The challenge to each one of us—and to each of the Christian communities in which we have placed ourselves—is whether or not to do anything about it. Our brothers and sisters in the faith who lived in the Didache community call us away from the marginalia that consumes us today. They call us to simple community in which righteous living is taught and expected, sharing life is a way of life, visiting preachers are welcomed but not given any power in the community, baptism and Eucharist are practiced regularly, and Jesus’ return is expected and hoped for. Just a few activities, done well, shaped the Didache community. How can we simplify our church settings, our church language, so that our gatherings can be understood by all? How can we develop church structures that are not intimidating but welcoming, even to those who are wondering about the reality of God? The Didache is our ancient church diet manual. It reminds us that a simple diet of holiness, Eucharist, and love are the key ingredients for Christian community, and a focus on those will bring the community together in the way that Jesus prayed in John’s Gospel.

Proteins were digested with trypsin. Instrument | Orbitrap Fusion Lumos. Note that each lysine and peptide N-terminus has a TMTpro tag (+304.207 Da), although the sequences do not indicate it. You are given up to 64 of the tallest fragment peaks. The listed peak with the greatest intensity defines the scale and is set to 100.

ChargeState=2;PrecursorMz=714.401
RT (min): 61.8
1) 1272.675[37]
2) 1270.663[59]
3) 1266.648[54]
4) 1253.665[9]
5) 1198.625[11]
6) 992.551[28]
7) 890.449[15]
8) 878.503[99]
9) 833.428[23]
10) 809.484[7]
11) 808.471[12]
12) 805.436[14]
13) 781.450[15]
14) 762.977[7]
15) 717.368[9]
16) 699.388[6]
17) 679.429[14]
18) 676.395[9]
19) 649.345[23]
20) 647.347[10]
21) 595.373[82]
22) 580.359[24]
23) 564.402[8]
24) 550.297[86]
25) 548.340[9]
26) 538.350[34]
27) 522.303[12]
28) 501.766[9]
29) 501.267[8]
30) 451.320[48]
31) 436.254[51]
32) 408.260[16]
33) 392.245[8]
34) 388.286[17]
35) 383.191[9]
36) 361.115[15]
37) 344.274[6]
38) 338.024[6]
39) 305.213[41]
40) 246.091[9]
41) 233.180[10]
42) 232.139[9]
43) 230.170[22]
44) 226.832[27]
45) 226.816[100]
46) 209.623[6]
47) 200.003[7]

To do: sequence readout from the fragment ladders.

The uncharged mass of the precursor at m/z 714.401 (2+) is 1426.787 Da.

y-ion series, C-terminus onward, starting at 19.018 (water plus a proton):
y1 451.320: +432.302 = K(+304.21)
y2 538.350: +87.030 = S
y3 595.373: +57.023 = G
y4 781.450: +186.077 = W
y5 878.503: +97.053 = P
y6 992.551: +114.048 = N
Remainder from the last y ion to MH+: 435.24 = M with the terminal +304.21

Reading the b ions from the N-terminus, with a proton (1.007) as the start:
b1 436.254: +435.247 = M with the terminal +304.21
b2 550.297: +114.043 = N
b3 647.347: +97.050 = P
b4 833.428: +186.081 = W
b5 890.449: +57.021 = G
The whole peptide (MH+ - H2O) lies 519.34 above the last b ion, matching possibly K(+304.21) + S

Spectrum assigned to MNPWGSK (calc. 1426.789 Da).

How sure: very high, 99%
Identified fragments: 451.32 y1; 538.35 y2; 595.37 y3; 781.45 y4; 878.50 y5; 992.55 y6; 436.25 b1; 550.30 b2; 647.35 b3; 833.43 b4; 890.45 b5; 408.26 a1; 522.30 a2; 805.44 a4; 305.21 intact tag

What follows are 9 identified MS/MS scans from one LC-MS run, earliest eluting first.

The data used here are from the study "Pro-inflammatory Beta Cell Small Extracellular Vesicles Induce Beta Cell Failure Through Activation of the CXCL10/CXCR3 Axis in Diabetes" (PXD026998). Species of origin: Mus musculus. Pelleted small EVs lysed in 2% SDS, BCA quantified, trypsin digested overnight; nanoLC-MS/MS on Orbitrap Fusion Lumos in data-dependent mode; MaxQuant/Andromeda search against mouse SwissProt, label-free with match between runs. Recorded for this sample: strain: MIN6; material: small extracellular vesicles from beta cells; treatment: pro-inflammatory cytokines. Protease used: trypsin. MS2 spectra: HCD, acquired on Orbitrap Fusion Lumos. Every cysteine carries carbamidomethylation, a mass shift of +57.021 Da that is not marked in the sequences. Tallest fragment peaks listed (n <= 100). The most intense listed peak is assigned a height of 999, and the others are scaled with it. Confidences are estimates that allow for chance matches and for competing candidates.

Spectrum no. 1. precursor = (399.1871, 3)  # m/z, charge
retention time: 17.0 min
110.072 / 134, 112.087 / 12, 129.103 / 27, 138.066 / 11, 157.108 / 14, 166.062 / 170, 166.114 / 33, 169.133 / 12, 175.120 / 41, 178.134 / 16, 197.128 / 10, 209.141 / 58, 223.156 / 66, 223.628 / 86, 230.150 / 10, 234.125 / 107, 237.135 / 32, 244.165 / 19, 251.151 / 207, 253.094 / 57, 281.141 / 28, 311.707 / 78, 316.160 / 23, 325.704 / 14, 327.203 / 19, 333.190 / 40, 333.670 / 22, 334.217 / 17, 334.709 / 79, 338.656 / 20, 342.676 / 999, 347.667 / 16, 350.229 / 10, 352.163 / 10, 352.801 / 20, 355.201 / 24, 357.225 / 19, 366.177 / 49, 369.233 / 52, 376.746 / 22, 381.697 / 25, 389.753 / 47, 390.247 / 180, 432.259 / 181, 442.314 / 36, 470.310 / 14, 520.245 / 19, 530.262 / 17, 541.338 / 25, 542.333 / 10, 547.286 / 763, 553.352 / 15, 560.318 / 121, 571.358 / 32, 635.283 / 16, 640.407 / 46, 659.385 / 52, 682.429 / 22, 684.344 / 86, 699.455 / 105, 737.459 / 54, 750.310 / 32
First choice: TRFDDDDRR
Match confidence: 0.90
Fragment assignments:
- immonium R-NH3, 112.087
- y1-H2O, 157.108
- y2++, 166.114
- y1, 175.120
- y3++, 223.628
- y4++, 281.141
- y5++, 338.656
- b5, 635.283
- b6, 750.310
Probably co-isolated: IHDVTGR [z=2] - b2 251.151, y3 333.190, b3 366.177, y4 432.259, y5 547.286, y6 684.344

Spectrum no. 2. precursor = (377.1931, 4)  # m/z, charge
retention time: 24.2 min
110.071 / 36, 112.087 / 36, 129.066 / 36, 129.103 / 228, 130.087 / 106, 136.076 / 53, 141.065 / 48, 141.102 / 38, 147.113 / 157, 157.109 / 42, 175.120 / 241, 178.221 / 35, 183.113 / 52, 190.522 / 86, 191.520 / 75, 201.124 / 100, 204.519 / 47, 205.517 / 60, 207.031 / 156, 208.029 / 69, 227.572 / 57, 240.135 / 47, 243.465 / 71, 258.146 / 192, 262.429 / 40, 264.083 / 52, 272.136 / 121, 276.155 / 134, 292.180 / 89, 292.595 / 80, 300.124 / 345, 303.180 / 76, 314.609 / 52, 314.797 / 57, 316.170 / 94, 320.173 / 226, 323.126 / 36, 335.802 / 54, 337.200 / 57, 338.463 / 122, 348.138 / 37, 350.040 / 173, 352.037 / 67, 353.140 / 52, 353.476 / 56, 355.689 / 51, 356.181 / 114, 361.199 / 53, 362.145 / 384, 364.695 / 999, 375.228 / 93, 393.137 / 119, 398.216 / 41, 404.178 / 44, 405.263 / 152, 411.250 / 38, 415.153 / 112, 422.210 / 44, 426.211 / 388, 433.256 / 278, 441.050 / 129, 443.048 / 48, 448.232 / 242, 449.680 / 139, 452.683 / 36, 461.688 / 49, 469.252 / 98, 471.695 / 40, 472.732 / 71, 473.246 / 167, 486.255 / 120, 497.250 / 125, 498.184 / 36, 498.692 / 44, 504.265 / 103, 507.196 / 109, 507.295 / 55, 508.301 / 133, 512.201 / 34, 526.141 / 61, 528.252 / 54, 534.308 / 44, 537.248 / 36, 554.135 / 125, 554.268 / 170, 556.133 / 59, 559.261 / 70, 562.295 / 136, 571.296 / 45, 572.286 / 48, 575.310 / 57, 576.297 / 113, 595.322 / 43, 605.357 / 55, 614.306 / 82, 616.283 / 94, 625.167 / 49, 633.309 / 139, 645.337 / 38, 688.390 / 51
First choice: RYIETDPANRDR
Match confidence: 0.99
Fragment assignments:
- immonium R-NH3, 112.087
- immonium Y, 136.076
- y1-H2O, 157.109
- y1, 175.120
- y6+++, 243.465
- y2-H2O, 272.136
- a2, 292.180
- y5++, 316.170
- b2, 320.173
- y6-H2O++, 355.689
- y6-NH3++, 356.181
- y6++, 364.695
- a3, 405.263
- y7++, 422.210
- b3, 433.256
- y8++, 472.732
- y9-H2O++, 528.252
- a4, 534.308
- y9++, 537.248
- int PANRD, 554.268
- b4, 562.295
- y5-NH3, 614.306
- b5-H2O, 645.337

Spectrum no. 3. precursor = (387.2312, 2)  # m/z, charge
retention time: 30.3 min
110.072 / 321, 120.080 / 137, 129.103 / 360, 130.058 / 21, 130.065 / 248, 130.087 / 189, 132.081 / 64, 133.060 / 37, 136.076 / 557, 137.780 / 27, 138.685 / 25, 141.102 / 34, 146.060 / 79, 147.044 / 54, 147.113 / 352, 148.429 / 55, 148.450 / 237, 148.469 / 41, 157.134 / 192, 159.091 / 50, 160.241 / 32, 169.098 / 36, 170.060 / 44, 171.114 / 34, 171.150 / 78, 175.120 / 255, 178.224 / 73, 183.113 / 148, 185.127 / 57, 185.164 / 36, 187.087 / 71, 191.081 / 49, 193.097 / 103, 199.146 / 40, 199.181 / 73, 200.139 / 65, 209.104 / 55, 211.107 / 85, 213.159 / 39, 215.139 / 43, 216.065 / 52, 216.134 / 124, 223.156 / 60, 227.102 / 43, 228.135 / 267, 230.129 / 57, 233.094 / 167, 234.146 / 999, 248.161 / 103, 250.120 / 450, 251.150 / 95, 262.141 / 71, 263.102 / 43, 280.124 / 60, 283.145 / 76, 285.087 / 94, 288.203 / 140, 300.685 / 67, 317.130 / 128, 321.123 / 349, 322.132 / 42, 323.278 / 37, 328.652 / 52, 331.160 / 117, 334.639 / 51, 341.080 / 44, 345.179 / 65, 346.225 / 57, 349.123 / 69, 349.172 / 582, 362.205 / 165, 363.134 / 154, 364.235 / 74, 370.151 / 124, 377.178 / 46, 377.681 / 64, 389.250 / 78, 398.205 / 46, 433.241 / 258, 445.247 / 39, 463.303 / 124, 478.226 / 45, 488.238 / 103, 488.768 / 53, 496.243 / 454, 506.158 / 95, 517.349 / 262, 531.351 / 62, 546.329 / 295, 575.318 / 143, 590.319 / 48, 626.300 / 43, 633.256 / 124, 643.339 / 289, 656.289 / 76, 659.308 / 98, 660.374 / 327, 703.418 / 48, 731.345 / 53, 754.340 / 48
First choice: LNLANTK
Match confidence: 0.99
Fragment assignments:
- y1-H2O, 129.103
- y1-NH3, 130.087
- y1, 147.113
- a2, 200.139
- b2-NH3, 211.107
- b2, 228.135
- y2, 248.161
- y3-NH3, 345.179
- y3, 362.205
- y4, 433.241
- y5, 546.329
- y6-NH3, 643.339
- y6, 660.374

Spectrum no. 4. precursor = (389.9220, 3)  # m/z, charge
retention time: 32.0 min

There are more and more people these days who are questing after a simpler Christianity. And there may be no better way to move in that direction than using the Didache in the same way that it was originally used: as a handbook for those new to Christianity, and for those newly rediscovering it.

I will conclude by once again quoting my friend Trucker Frank, who more than anyone has helped me understand the Didache. “There are two ways,” he told me, “and they are love and not love. I choose love.”

Online Resources:

Previously: Adam, Thomas, and me on chapter one. Amy, Ted, and me on chapter three.  Holly, Tripp, and me on chapter four.  Mike and me on chapter five.  Brother Maynard and me on chapter six.  Mike, Greg, and me on chapter seven.